Beall's responsibilities also include hauling boxes off a truck and then deciding where to put them. After that he goes through it all to decide what stays and what ends up in the dumpster out front. The records, like everything else, come from a mix of private collections, estate sales and storage units that go up for auction when their tenant stops paying rent. The Thing's owner, a book collector and flea-market vendor named Isaac Kosman, also owns the iconic East Village shop A1 Records, where price points are way higher than two dollars. A1 staff almost always get first dibs, grabbing records that are obviously collectible to sell at their place before sending them across the East River to The Thing. What ends up coming off the truck in Greenpoint, then, is a mix of major label albums pressed by the millions, and a universe of less commercial records spanning every genre of the last half century.
The sorting process has been like a crash course in what New Yorkers have listened to for the last 50 years. "While I'm cleaning up and going through boxes, if something catches my eye—especially if it's a label I've never heard of—I'll put it on," Beall said. In the process he's begun to scratch the surface on entire worlds of music he otherwise would have skipped. "I never thought I'd be flipping through records and getting interested in Jamaican dancehall," he explained, "or soca records, even salsa. Now if I come across a stack of Latin records that somebody was clearly digging through, I'll check all of those out. A lot of times I'll find good records that were intentionally pulled out, but they probably already had one or two copies, so they left it."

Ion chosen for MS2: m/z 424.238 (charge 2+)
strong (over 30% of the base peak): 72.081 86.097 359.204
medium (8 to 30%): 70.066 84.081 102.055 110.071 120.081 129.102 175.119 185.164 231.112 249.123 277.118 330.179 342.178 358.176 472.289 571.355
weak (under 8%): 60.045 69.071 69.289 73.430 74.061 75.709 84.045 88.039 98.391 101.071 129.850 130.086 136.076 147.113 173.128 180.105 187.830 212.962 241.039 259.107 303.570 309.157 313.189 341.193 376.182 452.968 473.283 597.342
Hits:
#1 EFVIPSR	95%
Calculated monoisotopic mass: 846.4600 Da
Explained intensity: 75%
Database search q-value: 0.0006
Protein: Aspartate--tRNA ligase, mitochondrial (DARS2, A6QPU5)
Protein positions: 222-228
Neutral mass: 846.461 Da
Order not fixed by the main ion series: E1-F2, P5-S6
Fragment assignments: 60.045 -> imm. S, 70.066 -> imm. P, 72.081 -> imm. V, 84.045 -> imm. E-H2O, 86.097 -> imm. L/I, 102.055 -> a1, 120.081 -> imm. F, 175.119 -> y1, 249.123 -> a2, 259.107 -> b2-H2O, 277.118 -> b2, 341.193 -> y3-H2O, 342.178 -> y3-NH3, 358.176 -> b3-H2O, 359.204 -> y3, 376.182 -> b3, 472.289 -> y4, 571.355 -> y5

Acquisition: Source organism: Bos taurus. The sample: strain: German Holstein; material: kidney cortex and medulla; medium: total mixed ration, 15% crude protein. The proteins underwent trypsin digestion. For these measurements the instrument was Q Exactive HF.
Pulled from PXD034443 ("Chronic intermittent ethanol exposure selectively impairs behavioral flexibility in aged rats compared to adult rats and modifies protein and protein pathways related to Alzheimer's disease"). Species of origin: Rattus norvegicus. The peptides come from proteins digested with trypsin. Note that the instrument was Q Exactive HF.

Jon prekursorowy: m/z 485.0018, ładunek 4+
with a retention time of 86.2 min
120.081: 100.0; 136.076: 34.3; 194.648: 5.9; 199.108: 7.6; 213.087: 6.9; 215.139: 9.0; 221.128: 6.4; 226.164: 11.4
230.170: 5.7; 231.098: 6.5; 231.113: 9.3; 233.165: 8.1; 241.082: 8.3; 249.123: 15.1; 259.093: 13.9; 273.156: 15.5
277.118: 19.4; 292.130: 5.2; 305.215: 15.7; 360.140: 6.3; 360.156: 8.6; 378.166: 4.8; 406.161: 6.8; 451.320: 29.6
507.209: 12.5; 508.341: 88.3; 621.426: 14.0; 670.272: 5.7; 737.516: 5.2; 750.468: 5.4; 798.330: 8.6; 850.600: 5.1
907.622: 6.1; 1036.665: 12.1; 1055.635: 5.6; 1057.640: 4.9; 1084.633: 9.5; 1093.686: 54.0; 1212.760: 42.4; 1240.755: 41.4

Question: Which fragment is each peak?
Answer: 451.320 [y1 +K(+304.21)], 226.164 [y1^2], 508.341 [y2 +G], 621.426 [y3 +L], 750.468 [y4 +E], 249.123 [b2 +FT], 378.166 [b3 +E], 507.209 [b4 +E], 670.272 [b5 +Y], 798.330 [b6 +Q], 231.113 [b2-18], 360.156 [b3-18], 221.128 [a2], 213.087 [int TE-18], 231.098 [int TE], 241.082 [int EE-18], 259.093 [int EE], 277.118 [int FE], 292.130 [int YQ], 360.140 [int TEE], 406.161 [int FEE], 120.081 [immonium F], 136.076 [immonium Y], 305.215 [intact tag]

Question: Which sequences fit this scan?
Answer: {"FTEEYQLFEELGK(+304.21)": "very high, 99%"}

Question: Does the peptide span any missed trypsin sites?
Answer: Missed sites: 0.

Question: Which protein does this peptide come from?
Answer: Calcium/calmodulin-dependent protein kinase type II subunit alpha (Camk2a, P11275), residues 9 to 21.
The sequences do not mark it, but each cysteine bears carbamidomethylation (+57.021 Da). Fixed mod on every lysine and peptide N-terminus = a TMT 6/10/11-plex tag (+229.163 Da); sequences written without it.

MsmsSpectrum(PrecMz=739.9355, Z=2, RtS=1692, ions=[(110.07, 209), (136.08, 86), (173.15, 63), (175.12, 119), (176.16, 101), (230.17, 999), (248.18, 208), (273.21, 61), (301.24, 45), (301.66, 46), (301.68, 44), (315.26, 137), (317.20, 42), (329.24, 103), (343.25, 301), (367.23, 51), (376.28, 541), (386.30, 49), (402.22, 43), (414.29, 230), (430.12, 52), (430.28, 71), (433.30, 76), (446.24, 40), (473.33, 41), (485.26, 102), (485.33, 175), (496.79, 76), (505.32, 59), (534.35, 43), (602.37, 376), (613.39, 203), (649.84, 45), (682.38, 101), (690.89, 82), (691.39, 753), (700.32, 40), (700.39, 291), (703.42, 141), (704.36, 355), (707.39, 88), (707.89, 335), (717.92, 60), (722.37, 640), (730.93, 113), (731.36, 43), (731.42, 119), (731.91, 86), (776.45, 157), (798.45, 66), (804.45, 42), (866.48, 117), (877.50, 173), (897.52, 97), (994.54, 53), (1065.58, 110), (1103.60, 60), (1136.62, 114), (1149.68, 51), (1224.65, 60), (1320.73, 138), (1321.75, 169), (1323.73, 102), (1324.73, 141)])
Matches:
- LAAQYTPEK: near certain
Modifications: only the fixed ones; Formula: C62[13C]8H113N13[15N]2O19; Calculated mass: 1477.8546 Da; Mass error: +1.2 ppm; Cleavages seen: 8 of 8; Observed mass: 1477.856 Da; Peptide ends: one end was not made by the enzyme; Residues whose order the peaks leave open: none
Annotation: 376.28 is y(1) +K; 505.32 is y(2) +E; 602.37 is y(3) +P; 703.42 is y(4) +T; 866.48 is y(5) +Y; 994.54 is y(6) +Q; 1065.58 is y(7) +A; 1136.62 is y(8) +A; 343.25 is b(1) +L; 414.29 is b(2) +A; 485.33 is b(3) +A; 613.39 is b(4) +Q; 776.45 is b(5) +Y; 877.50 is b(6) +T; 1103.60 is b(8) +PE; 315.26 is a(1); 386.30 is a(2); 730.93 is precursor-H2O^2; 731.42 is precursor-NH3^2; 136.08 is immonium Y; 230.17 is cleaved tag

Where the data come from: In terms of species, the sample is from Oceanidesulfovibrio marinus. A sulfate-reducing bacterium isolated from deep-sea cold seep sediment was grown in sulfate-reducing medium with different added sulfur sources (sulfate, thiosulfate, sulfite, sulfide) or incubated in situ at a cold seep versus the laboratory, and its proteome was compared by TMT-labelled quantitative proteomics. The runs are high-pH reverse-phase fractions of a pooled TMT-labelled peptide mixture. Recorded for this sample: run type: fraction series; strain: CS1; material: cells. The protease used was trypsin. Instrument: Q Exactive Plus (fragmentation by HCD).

Many of the records once belonged to working DJs. That means the shop ends up with a ton of promotional 12-inches, bootlegs, demos and anonymous edits made strictly for club and radio use. Usually they have little-to-no value on a site like Discogs, but many are extraordinary enigmas that offer a window into one moment in New York music history. "I've found a few strange edits," Beall told me, "like some jackin' white label that I can't even identify. Or it'll just be a drum track, maybe a demo, or a private press record that someone only pressed for themselves back in the '80s or '90s. One time I found a RZA white label with nothing etched into the dead wax, and I was just like, 'What the fuck is this, man?'"